Forest CoverTotal forest area: 35,257,000 ha % of land area: 39.9%
Primary forest cover: n/a % of land area: n/a % total forest area: n/a
Deforestation Rates, 2000-2005Annual change in forest cover: -412,200 ha Annual deforestation rate: -1.1% Change in defor. rate since '90s: 11.0% Total forest loss since 1990: -6,184,000 ha Total forest loss since 1990:-14.9%
Primary or "Old-growth" forests Annual loss of primary forests: n/a Annual deforestation rate: n/a Change in deforestation rate since '90s: n/a Primary forest loss since 1990: n/a Primary forest loss since 1990:n/a
Forest ClassificationPublic: 99.8% Private: 0.2% Other: n/a Use Production: 71% Protection: n/a Conservation: 6% Social services: n/a Multiple purpose: 22.9% None or unknown: n/a
Forest Area BreakdownTotal area: 35,257,000 ha Primary: n/a Modified natural: 35,107,000 ha Semi-natural: n/a Production plantation: 150,000 ha Production plantation: n/a
PlantationsPlantations, 2005: 150,000 ha % of total forest cover: 0.4% Annual change rate (00-05): n/a
Carbon storageAbove-ground biomass: 3,636 M t Below-ground biomass: 873 M t
Area annually affected byFire: 9,000 ha Insects: n/a Diseases: n/a
Number of tree species in IUCN red listNumber of native tree species: n/a Critically endangered: 8 Endangered: 35 Vulnerable: 49
Tanzania still has extensive forest cover, most of which is savanna woodland and montane forest, though there
are scattered patches of lowland forest. Much of this forest has high biodiversity and endemism—especially in the southern highlands region. However, these forests are increasingly threatened by fuelwood collection by the rapidly expanding population, as well as by commercial felling of timber and expanding agriculture—which makes up 58 percent of the GNP.
In 2002, the Tanzanian government passed the Forest Act which banned exportation of logs starting in July 2004. However, the regulations were poorly enforced and illegal logging continued apace—by one estimate the country lost 91,000 hectares to illegal felling each year. In early 2006, the Tanzanian government reinforced the export ban logs and sandalwood in an effort to reduce deforestation. The country planted 100 million trees between 1999 and 2006.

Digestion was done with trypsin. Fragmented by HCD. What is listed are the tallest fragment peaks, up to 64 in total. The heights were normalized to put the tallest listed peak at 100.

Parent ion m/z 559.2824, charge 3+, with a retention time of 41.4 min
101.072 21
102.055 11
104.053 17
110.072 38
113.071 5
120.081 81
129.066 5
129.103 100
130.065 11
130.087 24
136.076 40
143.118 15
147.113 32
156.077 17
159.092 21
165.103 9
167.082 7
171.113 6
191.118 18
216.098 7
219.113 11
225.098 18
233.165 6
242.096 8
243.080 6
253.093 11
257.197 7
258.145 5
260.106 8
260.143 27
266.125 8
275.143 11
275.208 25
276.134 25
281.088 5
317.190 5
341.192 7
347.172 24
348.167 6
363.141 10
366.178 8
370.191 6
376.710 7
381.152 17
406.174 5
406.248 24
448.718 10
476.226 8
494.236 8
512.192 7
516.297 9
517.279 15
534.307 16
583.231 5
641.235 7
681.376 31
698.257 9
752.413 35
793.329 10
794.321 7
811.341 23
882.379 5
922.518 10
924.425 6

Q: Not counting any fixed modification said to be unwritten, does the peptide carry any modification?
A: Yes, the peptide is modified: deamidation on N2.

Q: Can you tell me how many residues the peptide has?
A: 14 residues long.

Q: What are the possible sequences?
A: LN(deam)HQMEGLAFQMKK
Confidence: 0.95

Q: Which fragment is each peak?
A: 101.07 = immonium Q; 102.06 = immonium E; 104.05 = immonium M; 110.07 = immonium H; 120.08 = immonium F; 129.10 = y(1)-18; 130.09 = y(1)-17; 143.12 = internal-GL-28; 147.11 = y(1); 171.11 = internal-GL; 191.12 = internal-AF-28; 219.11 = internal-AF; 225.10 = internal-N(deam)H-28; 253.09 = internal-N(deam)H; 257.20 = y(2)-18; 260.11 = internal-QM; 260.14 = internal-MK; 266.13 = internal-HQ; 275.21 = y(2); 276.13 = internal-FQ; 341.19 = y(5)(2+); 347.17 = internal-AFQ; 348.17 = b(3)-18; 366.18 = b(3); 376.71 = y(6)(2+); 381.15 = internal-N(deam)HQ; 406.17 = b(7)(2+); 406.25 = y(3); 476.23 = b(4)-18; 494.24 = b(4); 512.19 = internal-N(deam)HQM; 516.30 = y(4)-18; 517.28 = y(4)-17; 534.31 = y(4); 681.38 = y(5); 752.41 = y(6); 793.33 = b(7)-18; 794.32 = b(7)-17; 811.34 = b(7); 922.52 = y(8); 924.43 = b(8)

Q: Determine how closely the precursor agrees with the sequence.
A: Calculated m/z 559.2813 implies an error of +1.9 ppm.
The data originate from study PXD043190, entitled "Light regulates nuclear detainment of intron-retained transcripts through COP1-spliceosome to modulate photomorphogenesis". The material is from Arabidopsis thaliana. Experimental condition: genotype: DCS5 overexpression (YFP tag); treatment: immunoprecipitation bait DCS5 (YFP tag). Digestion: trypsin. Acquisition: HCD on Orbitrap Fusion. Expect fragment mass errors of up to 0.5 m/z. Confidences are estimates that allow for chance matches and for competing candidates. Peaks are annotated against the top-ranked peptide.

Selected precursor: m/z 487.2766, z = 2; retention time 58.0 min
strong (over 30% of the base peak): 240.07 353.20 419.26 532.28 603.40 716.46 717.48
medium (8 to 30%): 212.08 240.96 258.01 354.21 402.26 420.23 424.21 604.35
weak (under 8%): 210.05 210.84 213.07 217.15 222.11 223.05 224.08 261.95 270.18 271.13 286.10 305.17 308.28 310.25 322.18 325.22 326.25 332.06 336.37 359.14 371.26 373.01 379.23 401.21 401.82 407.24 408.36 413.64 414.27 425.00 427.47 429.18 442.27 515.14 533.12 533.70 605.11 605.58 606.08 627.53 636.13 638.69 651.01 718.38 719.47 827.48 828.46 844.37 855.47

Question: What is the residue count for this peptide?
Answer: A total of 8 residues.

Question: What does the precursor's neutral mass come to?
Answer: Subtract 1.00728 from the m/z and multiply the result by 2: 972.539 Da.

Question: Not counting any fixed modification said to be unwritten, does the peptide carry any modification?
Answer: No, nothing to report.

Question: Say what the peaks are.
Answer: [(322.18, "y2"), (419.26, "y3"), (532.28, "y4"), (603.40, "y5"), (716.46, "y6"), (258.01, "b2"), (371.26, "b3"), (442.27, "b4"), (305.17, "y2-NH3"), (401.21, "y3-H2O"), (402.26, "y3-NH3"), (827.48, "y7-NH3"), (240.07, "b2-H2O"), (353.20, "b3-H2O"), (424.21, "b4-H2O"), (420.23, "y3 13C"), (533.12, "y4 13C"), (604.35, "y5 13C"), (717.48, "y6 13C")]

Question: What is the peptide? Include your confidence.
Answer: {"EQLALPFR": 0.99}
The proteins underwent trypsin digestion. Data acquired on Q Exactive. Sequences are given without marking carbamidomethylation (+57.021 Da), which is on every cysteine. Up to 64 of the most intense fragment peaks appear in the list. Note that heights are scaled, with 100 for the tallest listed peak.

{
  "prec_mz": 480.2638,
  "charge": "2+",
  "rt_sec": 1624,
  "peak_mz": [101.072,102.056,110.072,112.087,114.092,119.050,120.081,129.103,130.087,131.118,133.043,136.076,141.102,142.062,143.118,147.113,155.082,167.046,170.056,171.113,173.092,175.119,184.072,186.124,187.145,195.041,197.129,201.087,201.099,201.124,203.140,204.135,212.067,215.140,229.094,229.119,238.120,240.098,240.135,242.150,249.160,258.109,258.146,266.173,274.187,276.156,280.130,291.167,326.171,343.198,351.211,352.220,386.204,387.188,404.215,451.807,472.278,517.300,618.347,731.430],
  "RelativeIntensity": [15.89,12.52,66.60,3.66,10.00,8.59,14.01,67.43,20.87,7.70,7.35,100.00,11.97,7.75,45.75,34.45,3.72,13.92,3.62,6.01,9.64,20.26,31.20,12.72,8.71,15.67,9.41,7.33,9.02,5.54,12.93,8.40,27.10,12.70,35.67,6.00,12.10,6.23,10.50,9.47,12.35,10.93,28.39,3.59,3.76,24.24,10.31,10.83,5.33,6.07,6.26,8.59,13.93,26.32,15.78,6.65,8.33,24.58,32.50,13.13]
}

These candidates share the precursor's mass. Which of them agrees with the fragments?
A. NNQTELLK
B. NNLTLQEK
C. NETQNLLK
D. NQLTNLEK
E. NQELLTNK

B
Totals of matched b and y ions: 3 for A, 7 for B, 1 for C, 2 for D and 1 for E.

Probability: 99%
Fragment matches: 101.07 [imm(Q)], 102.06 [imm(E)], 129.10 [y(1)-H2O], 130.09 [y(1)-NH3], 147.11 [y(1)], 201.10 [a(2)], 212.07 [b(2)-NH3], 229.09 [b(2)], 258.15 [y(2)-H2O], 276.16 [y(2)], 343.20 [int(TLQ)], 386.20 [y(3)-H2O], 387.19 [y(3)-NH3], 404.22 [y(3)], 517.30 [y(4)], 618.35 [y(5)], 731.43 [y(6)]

Despite 40 percent of the country being preserved in parks, forests are being reduced rapidly in some regions. Overall forest cover fell by 15 percent between 1990 and 2005, but deforestation rates have increased significantly since 2000.
Using DNA evidence to pinpoint poaching zones
(06/30/2015) A study published last week in Science showed that most of the ivory being trafficked today comes from two areas in Africa: savanna elephant ivory from southeast Tanzania in East Africa and forest elephant ivory from the meeting point of Gabon, the Republic of Congo, Cameroon, and Central African Republic.
The poachers' bill: at least 65,000 elephants in Tanzania
(06/02/2015) During the last couple years there have been persistent rumors and trickles of information that elephant poaching was running rampant in Tanzania as the government stood by and did little. Yesterday, the government finally confirmed the rumors: Tanzania's savanna elephant population has dropped from 109,051 animals in 2009 to just 43,330 last year—a plunge of 60% in just five years.
Photo essay: Polluted, overfished, and choked by weeds, world's second-largest lake is 'on its knees'
(06/02/2015) Lake Victoria is choking with pollution from industrial, agricultural, and human waste. Its problems are compounded by illegal fishing, catching of juvenile fish, and infestations of water hyacinth and the carnivorous Nile perch, which has wiped out many native fish species. Activists say lax law enforcement and a lack of political will are failing the lake, whose fisheries help feed nearly 22 million people.
Drone Herders: Tanzanian rangers and researchers use UAVs to protect elephants and crops